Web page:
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Fellowship on the road?

During day-long, even weekend excursions by bicycle clubs, a bugler signaled  orders from the group’s “Captain:” prepare for mounting, mount, form single rank, form twos, dismount, and—most important of all—dinner call.

San Francisco Bicycle Club; H.A. Green, Captain, undated

San Francisco Bicycle Club; H.A. Green, Captain, undated

Courtesy of California Historical Society

“Now I am a bold Bicycler

And I ride a great big wheel

I’m a member of the brotherhood,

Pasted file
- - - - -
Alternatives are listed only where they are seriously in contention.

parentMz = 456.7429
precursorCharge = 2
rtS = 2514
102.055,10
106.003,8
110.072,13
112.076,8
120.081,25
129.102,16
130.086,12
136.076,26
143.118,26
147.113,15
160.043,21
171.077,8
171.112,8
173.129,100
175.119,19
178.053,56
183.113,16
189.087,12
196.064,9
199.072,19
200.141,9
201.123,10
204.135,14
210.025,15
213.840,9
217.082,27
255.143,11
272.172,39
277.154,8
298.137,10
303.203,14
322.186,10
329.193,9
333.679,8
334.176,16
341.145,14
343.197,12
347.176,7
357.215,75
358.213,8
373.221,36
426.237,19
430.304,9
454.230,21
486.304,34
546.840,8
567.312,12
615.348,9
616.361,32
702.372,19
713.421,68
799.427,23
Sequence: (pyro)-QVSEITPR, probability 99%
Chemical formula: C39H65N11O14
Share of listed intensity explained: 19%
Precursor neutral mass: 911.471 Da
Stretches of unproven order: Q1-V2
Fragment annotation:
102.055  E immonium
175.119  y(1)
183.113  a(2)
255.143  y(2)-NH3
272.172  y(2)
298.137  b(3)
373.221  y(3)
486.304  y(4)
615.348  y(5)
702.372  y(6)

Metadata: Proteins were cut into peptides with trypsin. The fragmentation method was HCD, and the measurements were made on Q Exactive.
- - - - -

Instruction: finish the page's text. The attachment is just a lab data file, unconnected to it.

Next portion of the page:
That binds us firm as steel.”

—League of American Wheelmen’s Club Songs for Wheelmen, 1885

Bugle, 1880s

Bugle, 1880s

Advertisement, 1880s

Advertisement, 1880s

Compact bugles were made especially for the bicycle trade

Graces of the Bicycle, 1880

Graces of the Bicycle, 1880

Courtesy of the Library of Congress

Early bicycle clubs were enclaves of upper-class white men; they excluded women, African Americans, and recent immigrants. Although this Currier & Ives print uses derisive stereotypical ethnic caricatures, it shows that cycling was becoming a pastime for more and diverse riders—many of whom formed clubs of their own.